And, while the pro-Rubio Conservative Solutions PAC is blanketing the airwaves with television ads, the outside groups supporting Cruz’s campaign have diversified their investments. According to Jeff King, an adviser to a cluster of pro-Cruz super PACs, they have spent on radio ads and direct mail, and have seven paid field operatives on the ground in Iowa. According to Dan Tripp, a strategist for the Cruz PACs in South Carolina, they have another 14 paid field operatives in the Palmetto State.
The Rubio campaign’s attitude is, essentially, that all the outside hand wringing is much ado about nothing — and that massive field operations are no guarantee of success. Bush has an unrivaled ground game in New Hampshire and is still stuck in sixth place in the polls there, according to the latest RealClearPolitics average. Rick Santorum and Mike Huckabee won the Iowa caucuses in 2012 and 2008, respectively, without any ground game whatsoever.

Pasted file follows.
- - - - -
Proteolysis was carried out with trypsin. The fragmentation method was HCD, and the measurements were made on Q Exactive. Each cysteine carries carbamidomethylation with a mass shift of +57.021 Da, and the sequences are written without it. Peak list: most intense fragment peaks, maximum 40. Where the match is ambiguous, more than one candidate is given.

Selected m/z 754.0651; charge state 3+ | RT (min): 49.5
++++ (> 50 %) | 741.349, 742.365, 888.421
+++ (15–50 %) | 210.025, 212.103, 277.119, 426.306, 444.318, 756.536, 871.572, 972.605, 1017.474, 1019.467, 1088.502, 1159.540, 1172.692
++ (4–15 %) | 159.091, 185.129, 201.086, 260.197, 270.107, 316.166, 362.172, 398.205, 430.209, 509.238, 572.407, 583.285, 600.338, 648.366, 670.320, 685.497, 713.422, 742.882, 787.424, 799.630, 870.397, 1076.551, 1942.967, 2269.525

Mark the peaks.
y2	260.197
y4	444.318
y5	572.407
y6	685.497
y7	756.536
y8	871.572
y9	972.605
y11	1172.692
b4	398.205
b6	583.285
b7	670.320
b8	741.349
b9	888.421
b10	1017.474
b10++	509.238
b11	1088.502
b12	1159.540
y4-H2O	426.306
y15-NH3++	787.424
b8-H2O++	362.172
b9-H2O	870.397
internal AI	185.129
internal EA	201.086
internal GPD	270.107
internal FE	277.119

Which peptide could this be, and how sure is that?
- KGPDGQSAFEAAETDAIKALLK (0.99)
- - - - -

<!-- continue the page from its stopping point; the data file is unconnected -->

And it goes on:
But critics say those two candidates campaigned tirelessly in the months leading up to the caucuses, often straying into far-flung corners of the state and meeting with small audiences on snowy nights. Rubio, by contrast, has rarely left the Des Moines area for campaign events, and Republicans have taken to joking that he is running for mayor of Ankeny, the Des Moines suburb where his state headquarters is located.
With fewer than eight weeks remaining until the caucuses, there is little time for Rubio’s campaign to engineer a dramatic shift in strategy, and doing so would be inconsistent with their theory of the campaign. Which means that in addition to producing a winner, February 1 will validate either Rubio’s strategy or the case his critics are making, with enormous implications for how future presidential campaigns approach Iowa.
— Tim Alberta is chief political correspondent for National Review. Eliana Johnson is Washington editor of National Review.